MANILA – Malacañang on Thursday clarified that President Rodrigo Duterte was not blaming a particular country when he pointed to drug syndicates based in Hong Kong and Taiwan to be behind the proliferation of narcotics in the Philippines.
In a speech Tuesday, Duterte said Taiwan-based drug syndicate Bamboo triad, also known as United Bamboo Gang, now counts the Philippines as one its “client states”, using the country as a transit point for illegal drugs being shipped to the US.
He also tagged the Hong Kong-based 14K triad in the trade.
A day before the President's speech, Taiwan denied being a source of illegal drugs in the Philippines. A report on Wednesday meanwhile quoted Taipei's representative in Manila Gary Song-Huann Lin as saying that he would like to get information on the President's allegations.
Presidential Spokesperson Ernesto Abella said even if Duterte mentioned the Taiwan-based gang, it does not mean he was pinning blame.
“As per his interview, I think yesterday, he did say that he was not blaming any particular country but [that] there was organized crime that was behind all these drug trafficking. He did refer to [the] Bamboo triad,” Abella said in a news conference in Malacañang.
“I’m assuming the Bamboo triad are of Chinese ethnicity. They may be Chinese nationals but they are not government-sponsored. I think that has to be cleared,” he added.
He said the President would respond to Lin's request for clarification “when he finds it necessary.”
Abella also defended Duterte’s claim, saying the President has “credible international sources.”
The Taiwan-based United Bamboo triad has been linked to illegal drugs and human trafficking. In 2008, it was listed by the US magazine Foreign Policy as one of the world’s most dangerous gangs.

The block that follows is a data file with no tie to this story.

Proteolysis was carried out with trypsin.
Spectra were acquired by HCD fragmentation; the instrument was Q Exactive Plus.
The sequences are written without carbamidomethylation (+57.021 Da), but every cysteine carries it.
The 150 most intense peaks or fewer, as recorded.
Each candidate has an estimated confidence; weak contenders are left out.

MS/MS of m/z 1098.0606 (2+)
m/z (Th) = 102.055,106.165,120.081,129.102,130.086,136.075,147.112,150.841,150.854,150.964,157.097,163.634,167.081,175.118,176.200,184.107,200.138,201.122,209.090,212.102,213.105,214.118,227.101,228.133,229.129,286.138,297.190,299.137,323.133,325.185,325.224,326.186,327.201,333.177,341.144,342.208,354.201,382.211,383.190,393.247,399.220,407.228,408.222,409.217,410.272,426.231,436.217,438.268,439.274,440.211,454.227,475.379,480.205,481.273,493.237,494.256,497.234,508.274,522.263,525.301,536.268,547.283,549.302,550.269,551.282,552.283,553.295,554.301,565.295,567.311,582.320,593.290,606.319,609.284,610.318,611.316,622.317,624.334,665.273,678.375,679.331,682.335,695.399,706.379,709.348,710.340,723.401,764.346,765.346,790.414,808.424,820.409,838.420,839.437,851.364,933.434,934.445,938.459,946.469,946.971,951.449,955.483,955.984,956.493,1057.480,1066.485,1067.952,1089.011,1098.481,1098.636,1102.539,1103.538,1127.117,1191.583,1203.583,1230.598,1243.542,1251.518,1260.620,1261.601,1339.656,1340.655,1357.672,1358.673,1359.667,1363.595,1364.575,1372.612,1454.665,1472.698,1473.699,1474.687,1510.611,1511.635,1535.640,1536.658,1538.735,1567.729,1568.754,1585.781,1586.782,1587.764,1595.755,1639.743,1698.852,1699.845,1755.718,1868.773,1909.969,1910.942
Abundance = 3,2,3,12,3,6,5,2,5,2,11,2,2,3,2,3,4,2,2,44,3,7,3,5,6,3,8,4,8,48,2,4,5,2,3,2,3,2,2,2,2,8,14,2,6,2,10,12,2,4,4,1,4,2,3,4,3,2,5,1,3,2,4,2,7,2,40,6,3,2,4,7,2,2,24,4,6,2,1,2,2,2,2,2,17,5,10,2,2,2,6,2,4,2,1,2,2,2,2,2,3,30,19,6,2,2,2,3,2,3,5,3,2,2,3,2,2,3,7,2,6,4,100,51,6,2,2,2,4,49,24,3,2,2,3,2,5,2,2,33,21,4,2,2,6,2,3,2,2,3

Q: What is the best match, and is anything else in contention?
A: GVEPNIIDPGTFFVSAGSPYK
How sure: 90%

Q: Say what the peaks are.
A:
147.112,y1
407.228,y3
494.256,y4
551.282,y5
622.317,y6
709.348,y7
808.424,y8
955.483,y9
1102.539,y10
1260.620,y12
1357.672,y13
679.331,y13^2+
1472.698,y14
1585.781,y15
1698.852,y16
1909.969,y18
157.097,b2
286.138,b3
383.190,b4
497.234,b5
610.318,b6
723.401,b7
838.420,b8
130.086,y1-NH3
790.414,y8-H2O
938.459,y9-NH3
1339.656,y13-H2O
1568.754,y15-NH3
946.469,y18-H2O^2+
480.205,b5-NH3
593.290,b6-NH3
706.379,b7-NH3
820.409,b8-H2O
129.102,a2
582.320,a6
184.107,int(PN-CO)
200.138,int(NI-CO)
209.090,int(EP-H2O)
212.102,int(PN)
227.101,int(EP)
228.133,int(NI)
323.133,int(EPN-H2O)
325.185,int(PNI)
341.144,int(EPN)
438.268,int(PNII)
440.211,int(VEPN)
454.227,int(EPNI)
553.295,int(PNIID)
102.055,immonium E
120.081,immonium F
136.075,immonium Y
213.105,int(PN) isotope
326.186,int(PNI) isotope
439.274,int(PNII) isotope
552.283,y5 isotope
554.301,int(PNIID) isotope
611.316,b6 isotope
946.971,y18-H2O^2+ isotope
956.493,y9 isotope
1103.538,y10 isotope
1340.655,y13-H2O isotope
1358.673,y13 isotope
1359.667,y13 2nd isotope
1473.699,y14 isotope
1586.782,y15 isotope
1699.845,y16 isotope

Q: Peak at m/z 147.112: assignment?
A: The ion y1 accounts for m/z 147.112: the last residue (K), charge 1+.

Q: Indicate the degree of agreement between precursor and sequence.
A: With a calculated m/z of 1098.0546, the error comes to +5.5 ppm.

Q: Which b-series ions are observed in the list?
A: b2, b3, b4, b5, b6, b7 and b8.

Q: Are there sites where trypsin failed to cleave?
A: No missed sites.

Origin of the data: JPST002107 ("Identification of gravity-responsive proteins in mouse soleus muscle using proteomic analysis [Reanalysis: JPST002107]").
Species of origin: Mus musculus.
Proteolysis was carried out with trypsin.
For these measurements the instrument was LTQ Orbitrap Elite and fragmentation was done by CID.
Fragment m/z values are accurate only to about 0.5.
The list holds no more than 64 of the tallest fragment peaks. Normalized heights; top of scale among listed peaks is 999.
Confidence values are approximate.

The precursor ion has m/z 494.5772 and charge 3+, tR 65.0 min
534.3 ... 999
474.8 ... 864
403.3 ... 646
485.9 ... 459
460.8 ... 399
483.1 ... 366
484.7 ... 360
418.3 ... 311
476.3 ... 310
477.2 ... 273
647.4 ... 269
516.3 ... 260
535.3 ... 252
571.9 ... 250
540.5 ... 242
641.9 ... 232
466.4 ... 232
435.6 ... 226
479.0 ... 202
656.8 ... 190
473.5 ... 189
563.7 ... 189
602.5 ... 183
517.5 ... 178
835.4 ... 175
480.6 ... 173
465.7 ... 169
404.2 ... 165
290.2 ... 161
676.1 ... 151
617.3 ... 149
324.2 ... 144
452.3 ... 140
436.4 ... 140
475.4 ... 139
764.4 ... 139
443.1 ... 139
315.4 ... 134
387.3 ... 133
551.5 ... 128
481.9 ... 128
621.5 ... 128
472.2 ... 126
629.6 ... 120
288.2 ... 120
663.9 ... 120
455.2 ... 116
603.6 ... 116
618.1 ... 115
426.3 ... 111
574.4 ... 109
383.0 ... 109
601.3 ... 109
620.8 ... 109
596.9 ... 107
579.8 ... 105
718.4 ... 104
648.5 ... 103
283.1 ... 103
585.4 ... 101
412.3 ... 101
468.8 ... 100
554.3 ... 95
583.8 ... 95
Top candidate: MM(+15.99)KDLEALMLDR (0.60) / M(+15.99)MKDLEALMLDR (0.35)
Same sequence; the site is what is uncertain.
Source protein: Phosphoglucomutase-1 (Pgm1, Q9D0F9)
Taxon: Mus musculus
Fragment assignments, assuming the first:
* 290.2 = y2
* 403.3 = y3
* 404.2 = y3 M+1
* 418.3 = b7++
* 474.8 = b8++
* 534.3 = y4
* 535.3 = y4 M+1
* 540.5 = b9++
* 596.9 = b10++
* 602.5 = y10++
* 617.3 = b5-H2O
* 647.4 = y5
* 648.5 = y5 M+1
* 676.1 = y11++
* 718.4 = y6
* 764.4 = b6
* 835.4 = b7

A South China Morning Post report said United Bamboo was founded in 1956 by people from mainland China who fled to Taiwan. The report said United Bamboo had close ties to the 14K triad and several major Japanese yakuza gangs.
The SCMP report said some 180 suspected United Bamboo members were arrested in the Philippines in August 2012 and deported to Taiwan for allegedly trying to set up a base for a scam operation here.
Philippine officials have long held that most of the drugs being imported to the Philippines are from China.
The Philippines considers Taiwan a province of China under the "One China Policy" and manages its affairs with Taipei through the Manila Economic and Cultural Office. Taiwan meanwhile maintains a counterpart office in Manila.
Earlier this year, Philippine authorities busted P6.4 billion worth of shabu at a Valenzuela factory. The contraband apparently came from China and had slipped past the port of Manila allegedly through the help of corrupt customs officials.